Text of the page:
Help Your Child Start a Beginner Budget

Savings Jars

Create your own savings jars.

Savings Jars
Create your own savings jars.

For people of all ages, the best way to reach a savings goal is to start with a budget. A budget helps you keep track of the money you have coming in and the money you have going out. A good way to start teaching children about budgeting is to help them divide their money into several clear jars labeled:

  • Good Causes (or Sharing)
  • Spending
  • Savings (or short-term savings and long-term savings)

The following guidelines will help you and your child decide how much to put in each jar:

Good Causes (Sharing) — 10% of income or $1 for every $10

Is your child concerned about helping children or animals, protecting the environment, or supporting a local food bank? If so, help your child choose a cause he or she is interested in and donate to it regularly. Remind your child how the charity will benefit from his or her generosity to make your child feel good about his or her decision to share.

Spending — 30% of income, or $3 for every $10

This money can be used at any time for small purchases, such as a baseball or CD. Provide your child guidelines on how he or she can spend this money, and then let your child make his or her own decisions.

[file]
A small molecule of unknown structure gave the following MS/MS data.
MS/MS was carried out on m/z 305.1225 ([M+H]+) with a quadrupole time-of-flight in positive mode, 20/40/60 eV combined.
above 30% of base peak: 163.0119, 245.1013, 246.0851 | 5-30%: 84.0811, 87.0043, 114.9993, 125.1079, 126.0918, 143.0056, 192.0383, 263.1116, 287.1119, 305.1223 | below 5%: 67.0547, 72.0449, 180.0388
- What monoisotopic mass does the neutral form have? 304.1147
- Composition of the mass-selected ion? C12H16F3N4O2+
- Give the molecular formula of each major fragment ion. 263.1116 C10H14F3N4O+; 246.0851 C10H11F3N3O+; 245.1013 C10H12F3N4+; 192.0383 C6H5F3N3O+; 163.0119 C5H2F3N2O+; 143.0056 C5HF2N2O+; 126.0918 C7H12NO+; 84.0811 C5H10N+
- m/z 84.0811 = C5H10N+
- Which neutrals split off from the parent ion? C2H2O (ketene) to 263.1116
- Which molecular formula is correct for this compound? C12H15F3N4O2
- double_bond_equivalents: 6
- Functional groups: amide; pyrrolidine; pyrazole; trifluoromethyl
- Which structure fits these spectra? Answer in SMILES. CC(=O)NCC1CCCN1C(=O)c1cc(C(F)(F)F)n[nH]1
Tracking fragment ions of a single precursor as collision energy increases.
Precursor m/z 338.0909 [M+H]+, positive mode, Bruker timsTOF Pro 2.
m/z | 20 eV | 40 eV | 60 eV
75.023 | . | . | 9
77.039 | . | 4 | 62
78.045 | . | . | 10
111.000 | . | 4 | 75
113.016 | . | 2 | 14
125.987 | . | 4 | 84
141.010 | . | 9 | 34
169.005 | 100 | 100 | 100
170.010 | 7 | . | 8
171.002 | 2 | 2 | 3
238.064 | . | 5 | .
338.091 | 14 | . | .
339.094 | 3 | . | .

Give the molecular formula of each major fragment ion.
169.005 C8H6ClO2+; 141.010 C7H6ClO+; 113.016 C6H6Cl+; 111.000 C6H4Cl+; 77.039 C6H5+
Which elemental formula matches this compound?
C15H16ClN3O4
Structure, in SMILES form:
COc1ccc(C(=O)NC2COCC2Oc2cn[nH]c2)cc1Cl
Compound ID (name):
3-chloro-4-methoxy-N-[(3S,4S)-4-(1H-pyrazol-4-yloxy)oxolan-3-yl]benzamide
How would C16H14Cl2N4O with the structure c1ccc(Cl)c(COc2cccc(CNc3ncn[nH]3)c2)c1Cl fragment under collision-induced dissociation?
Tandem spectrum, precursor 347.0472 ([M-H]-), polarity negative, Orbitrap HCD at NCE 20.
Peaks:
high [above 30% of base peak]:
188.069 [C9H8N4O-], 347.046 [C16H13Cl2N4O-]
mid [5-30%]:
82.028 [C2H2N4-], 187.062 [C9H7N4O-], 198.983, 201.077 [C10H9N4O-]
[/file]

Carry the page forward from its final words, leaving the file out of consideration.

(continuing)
Short-Term Savings — 30% of income or $3 for every $10

If your child wants to make a larger purchase, such as a video game or an iPod, remind him or her that it may take several months to save enough money. Explain to your child that this jar will help him or her save for some cool stuff.

Long-Term Savings — 30% of income, or $3 for every $10

This is where you’ll help your child start saving for the future. Remind your child that someday he or she may want to go to college or buy a car and explain that these expenses require a lot of planning and saving.

Once your child’s short-term savings and long-term savings has started to add up, help him or her open a savings account at a local bank. explain that the bank will make sure that the money is safe, and they’ll even pay you with interest while it is there. Visit your local banker to help opening an account and learning more about other ways to save.

These money-saving tips are provided by Iowa State Bank in partnership with the Iowa Bankers Association. If you have specific questions, contact your local banker at Iowa State Bank. Iowa State Bank is an Equal Opportunity Lender. Member FDIC.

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